We’ve all experienced the pain of an indie favorite going mainstream. Whether it’s a band, a local restaurant, or a shoe, you were there “before it was cool.” And while you won’t admit it, for fear of being labeled a pretentious hipster, you selfishly wish your indie fave was still underground, despite its mainstream success. After all, hype revolves around exclusivity. Unique, limited pieces have kept brands like Supreme and Nike in business for years.
There’s a satisfaction in copping something so desirable, and exclusivity rockets a product’s value way higher than retail price. But in a world where trends come and go within months, or even weeks, it’s hard to keep a product so limited — and brands are happy to trade in exclusivity for profit, as demonstrated by Nike’s reselling scandal.
Although not quite as defamatory as the latter, upping a sneaker silhouette’s production is pretty standard for a company like Nike; it’s actually part of the brand’s marketing strategy. As seen with the Air Jordan 1 High, the sneaker will be seeded off to top names — Virgil Abloh, Travis Scott, and other artists — carefully and “naturally” putting the silhouette on the radar. After initial hype begins, exclusive collaborations make the model even more desirable, selling for hundreds (or thousands) on resale sites. By then, those outside the sneaker space have caught wind of the trending silhouette and Nike ramps up production to keep up with the demand it planned.
That’s the sneaker cycle in a nutshell.
Drunk on Dunks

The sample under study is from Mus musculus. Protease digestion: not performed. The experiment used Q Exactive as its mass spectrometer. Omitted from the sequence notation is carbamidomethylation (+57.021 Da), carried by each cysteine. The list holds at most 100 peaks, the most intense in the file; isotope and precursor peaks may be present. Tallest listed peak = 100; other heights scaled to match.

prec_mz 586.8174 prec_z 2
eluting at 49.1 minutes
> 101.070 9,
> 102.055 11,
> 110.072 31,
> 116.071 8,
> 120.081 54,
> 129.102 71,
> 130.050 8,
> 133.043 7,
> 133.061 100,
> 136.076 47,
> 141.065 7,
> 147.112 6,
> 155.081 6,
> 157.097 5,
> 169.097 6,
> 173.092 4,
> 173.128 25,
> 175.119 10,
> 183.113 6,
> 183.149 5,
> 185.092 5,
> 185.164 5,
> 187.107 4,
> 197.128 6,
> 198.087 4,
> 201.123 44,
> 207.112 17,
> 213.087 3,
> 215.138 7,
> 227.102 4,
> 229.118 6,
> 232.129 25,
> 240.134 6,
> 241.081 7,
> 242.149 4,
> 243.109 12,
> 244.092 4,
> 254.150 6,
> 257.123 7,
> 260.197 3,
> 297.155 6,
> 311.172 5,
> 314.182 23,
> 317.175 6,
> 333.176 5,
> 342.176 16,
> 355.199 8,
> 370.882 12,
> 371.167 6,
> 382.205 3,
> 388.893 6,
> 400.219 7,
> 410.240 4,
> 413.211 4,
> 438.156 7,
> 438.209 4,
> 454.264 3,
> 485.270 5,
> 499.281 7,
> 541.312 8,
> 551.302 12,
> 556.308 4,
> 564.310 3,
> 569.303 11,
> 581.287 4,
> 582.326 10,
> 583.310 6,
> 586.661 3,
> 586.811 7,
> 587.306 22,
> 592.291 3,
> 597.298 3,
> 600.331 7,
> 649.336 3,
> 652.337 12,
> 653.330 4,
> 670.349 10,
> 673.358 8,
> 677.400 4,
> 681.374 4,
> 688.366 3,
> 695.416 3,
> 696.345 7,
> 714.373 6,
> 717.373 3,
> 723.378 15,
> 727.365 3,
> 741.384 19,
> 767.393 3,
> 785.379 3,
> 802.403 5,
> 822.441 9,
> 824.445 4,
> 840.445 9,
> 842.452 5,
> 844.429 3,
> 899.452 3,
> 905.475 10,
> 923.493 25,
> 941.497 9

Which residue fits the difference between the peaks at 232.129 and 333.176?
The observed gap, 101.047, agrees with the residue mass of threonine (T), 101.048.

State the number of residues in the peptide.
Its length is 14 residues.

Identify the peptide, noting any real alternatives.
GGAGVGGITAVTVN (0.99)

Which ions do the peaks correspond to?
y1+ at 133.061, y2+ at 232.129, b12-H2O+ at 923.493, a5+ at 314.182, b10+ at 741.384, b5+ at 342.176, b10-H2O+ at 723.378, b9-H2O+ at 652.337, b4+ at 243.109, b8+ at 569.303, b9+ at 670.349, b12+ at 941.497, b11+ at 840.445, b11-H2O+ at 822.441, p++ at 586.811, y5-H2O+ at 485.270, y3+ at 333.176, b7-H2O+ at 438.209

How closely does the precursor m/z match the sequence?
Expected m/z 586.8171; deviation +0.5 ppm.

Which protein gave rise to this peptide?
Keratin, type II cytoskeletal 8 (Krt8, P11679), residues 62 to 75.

Hype for Nike’s Dunk silhouette began building in 2019, and is arguably at its peak now, two years later. To keep up with demand, the brand has lined up hundreds of Dunk drops on its loathed SNKRS app, and even subjected the model to a limited lottery-based draw. Still, consumers are hungry for more, and Nike is willing to serve up Dunks until the market is satiated — or perhaps, overfed.
Since June of 2020, the brand has dropped 35 pairs of Dunks on SNKRS, 18 of which dropped in 2021. Already, Nike has slated more of the silhouette for spring and summer, with new designs seemingly launching on a weekly basis.
The Dunk was once a sneaker for the people.
On one hand, it’s nice to see Nike giving consumers what they want — but one could also see it as a billion-dollar corporation simply keeping up with supply and demand. And by cashing in on the Dunk silhouette, the Swoosh is actively killing the silhouette’s exclusivity and the hype that comes with it. Which do you think Nike cares more about, though — hype, or profits? Both?
It should also be noted that the Dunk was once a sneaker for the people, and really, still should be. In the early 2000s, arguably when some of the top Dunk models were released, the sneaker could be found at local footwear stores sitting on shelves untouched, unwanted. The silhouette always tended to be accessible to those eyeing it at the time, generally skaters or genuine fans of the Dunk, not hypebeasts who only know about it because of Travis Scott.
Now, even with Nike’s constant releases, it’s nearly impossible to buy a pair, unless you’re willing to cough up hundreds — or, again, thousands — for a shoe that typically runs around $100 to $120.